Macroeconomic and Monetary Developments in the Third Quarter of 2011-12
-Released on January 23, 2012
Highlights of Macroeconomic and Monetary Developments in the Third Quarter of 2011-12 :
CAD risks have amplified as capital flows moderate
Early indicators suggest that the current account came under increased pressure during Q3 of 2011-12. Notwithstanding rupee depreciation, exports decelerated but import demand remained strong, with inelastic demand for oil and rising gold imports. Upward risks to CAD have become more pronounced with likely moderation of software earnings.
As capital flows also moderated since August 2011, financing pressure on the CAD translated into exchange rate pressures. Currencies of other EDEs running CAD came under similar pressures. Following the revival of equity flows in January 2012, exchange rate pressures have reduced somewhat.
The composition of capital inflows has shifted in favour of debt, with a rise in the proportion of short-term flows. Vulnerability indicators have weakened moderately, though the net international investment position has improved. Going forward, there is need to reduce dependence on debt flows by encouraging renewed equity flows through acceleration of policy reforms aimed at improving the investment climate
Monetary and Liquidity Conditions
Monetary growth keeps pace even as money market liquidity tightens
Money market liquidity tightened significantly since November 2011 partly due to dollar sales by RBI. However, monetary growth has kept pace with projections, on account of a rising money multiplier. The liquidity stress was handled by the Reserve Bank by injecting liquidity through open market operations, including repos under the LAF.
Credit growth slowed below the indicative projection due to demand as well as supply side factors. Demand for credit weakened in response to slack in real activity. Supply also slowed down with rising risk aversion stemming from deteriorating macroeconomic conditions and rising non-performing loans.
Monetary policy has been significantly tightened since February 2010 with an effective increase of 525 bps in policy rates and a 100 bps increase in CRR. Factoring in increased downside risks to growth and the expected moderation in inflation, the policy rate was kept on hold in December 2011. The trajectory of the monetary cycle ahead will be shaped by the evolving growth-inflation dynamics.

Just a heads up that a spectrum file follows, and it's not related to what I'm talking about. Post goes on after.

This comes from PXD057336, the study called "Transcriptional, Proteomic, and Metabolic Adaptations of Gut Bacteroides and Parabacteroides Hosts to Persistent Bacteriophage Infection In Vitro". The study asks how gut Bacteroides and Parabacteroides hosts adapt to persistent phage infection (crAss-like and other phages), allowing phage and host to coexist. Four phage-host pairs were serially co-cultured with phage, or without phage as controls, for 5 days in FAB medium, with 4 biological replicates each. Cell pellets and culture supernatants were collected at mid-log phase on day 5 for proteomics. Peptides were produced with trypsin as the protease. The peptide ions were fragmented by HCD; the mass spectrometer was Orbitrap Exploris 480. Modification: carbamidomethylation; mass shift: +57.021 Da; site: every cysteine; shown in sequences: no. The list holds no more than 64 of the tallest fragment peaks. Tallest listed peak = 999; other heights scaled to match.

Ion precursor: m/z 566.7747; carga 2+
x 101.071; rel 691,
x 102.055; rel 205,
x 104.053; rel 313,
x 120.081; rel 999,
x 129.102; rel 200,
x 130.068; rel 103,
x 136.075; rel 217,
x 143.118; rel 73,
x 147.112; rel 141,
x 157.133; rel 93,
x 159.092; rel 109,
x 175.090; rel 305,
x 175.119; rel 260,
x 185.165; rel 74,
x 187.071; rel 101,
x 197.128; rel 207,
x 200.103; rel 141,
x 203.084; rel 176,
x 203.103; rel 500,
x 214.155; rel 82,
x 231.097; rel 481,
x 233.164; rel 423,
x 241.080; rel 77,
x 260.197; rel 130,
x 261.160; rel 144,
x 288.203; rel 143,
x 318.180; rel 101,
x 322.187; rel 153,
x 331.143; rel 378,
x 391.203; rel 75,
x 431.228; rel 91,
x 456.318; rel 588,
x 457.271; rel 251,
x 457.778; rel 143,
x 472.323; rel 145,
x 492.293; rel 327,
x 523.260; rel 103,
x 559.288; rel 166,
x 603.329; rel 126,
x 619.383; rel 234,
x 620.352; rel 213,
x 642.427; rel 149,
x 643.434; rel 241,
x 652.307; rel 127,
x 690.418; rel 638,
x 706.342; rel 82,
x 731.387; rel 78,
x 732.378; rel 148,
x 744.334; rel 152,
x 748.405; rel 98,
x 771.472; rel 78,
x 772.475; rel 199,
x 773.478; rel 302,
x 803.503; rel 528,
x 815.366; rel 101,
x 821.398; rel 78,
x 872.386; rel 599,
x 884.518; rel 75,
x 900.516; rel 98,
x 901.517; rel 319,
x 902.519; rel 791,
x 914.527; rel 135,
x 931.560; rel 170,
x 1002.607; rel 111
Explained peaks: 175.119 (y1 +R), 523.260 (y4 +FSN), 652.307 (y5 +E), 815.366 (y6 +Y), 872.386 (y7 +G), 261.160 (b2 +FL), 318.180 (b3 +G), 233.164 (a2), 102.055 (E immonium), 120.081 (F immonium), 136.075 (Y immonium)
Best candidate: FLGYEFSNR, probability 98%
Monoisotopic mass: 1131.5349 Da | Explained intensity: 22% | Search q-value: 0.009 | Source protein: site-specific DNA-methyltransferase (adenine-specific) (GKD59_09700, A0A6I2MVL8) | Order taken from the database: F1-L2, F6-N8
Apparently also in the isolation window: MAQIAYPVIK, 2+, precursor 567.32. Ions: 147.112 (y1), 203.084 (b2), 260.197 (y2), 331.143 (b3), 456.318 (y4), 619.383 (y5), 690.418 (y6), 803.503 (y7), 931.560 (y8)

Financial markets come under pressure from global spillovers
Global spillovers and macroeconomic deterioration resulted in pressures on the equity and currency markets. The sharp depreciation of the rupee during August-December 2011 contributed to a drop in foreign equity inflows which in turn, further weakened the rupee. The sudden stop in equity inflows also impacted investment financing. The impact was compounded by poor resource mobilisation in the primary capital market.
The stress in the financial markets was mitigated by policy measures that included infusion of rupee and dollar liquidity. As a result, the rupee exchange rate appreciated and equity markets recovered in January 2012. Call money rates have largely remained within the interest rate corridor and spikes were effectively contained.
Inflation is trending down, but upside risks remains significant
Inflation is moderating led by sharp decline in food inflation and is broadly in line with the 7 per cent projection for March 2012.
Primary food inflation declined sharply reflecting seasonal fall in vegetable prices and high base. However, as protein inflation continues due to structural demand-supply imbalances, the decline is expected to be short-lived.
Inflation in non-food manufactured products remains persistently high, reflecting input cost pressures, partly resulting from the rupee depreciation that has offset the impact of softer global prices of some commodities.
Upside risks to inflation persist from insufficient supply responses, exchange rate pass-through, suppressed inflation and an expansionary fiscal stance.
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